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Awards

Rating

  • Artwork
  • Complexity
  • Replayability
  • Player Interaction
  • Component Quality

You Might Like

  • Yaks and Carts
  • Simple to Learn
  • Quite quick to play
  • Family Game
  • Lovely table presence

Might Not Like

  • Some colour cube confusion
  • No Deep Strategy
  • Loading and unloading carts can be fiddly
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Yak Review

Yak Close Up

Yak-Ee Doodle Dandy

Cute used to be spelt C-U-T-E but now it’s spelt Y-A-K. The game of Yak is all about the Yaks (all male by the way. If they were female they would be naks or dri).

These lovely, solid, pitch-black chunks of loveliness with their gleaming white, curly, pointed horns are beautifully sculpted to portray the Tibetan giants stoically plodding around the mountain top pulling their solid carts laden with foodstuffs and stone. All these cargo are beautifully made too: wooden milk bottles, hams of meat and loaves of (naan?) bread. The stones, with which you’ll build your walls, are also chunky:- 2.5x2x1.25cm blocks of wood in 8 solid, bright colours with 8 “crystals” in a slightly different colour and 5 white “Fog” blocks. Now I’m a bit of a component junkie and I certainly got my fix with this one. I wouldn’t normally say buy a game just for the quality of the pieces but this time I would!

Hit The Road Yak

Fortunately the game is good enough too. Gameplay is like the Iello game Pyramids where you build a pyramidical wall of stones and score points for groups of matching colours. Groups must be of at least 2 stones with increasing scores the bigger the group. This is particularly true for the 6 and 7 (max) stone groups. You also score for the number of groups you have. You must have 3 groups to score 4 points and then it goes up by 4 for each additional group you have with a maximum of 7.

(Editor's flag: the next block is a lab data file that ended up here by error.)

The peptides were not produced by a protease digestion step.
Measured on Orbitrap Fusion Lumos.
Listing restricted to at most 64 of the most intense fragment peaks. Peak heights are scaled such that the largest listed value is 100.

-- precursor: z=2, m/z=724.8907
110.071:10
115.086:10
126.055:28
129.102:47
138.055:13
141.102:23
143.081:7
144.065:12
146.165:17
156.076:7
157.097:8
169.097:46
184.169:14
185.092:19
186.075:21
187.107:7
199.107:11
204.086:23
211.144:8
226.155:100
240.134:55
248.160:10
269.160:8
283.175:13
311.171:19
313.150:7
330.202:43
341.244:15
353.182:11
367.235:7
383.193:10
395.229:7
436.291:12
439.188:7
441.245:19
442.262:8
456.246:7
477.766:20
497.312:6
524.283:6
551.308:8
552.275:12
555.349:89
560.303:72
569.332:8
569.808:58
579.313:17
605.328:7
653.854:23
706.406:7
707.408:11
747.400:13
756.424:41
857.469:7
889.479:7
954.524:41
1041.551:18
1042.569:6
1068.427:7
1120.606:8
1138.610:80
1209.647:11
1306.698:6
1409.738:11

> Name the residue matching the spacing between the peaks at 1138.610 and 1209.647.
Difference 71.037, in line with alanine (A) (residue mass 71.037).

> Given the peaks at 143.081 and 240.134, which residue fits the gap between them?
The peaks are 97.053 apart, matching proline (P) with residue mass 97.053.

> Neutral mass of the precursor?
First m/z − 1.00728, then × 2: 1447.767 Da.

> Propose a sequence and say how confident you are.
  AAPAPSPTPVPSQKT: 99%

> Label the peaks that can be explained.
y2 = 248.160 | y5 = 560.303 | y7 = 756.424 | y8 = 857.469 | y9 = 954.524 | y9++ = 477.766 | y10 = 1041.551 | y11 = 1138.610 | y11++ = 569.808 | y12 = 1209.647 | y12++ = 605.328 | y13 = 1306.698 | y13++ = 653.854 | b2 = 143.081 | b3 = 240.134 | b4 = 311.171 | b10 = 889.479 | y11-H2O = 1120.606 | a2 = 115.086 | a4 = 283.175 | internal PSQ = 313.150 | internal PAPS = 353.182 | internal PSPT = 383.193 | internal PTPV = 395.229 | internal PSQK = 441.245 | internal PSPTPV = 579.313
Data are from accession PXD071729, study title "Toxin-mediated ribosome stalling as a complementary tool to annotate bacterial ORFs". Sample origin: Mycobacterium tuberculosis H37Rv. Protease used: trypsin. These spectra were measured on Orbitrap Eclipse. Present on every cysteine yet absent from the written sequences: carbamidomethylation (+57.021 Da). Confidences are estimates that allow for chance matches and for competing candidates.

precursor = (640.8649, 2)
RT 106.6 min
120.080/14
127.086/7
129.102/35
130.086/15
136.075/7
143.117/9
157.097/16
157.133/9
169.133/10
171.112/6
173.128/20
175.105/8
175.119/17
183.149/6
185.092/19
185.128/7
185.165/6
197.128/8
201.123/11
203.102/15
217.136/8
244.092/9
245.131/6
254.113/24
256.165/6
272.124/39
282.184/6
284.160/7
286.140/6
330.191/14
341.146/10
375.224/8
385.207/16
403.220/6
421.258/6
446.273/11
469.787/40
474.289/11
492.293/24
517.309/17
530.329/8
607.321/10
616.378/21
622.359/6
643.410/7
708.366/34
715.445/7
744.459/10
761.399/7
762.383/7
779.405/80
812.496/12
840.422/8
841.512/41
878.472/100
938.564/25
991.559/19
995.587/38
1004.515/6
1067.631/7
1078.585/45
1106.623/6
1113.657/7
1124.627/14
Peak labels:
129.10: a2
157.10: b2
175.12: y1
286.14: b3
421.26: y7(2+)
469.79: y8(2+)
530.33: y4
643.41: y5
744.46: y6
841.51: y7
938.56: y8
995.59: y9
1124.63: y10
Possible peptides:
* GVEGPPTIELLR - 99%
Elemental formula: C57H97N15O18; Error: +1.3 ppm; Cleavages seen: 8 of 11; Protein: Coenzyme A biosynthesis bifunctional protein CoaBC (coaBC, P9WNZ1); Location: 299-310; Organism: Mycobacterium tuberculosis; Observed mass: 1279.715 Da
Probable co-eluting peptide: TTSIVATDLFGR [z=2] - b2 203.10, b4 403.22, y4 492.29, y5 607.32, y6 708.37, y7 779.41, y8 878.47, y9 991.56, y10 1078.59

Yak is easy to learn – about 2 pages of rules plus lots of examples. Gameplay of under an hour with quick rounds of turns and little chance of analysis paralysis. A few different ways of scoring at the end to encourage alternate approaches plus bonus scoring cards that can be introduced after you’ve mastered the basics. Set-up is straightforward with a Yak cart in front of each player, plus an extra one in 2 player mode. Each cart is loaded with 3 randomly-drawn stones plus a number of food tokens. One cart has 3 Milk,3 Bread and 3 Meat for a total of 9 food and the other carts will hold 6 food by lacking the 3 of the type of food they are forbidden to carry as denoted on the cart sides (all dietary needs are catered for!) The rest of the stones plus the 5 Fog stones are put in the bag. Each player starts with 1 food token of each type in their Yurt. This is found on their player board where there is also a 5 stone long foundation trench for their wall.

Yakkety Yak

Yak is played in a series of Days consisting of Sunrise, Noon and Sunset. Each player has 3 action cards and these allow them to: Build, Restock or go to the Market. At Sunrise they each secretly select a card. Then at Noon the player who holds the baby Yak goes first and reveals the card.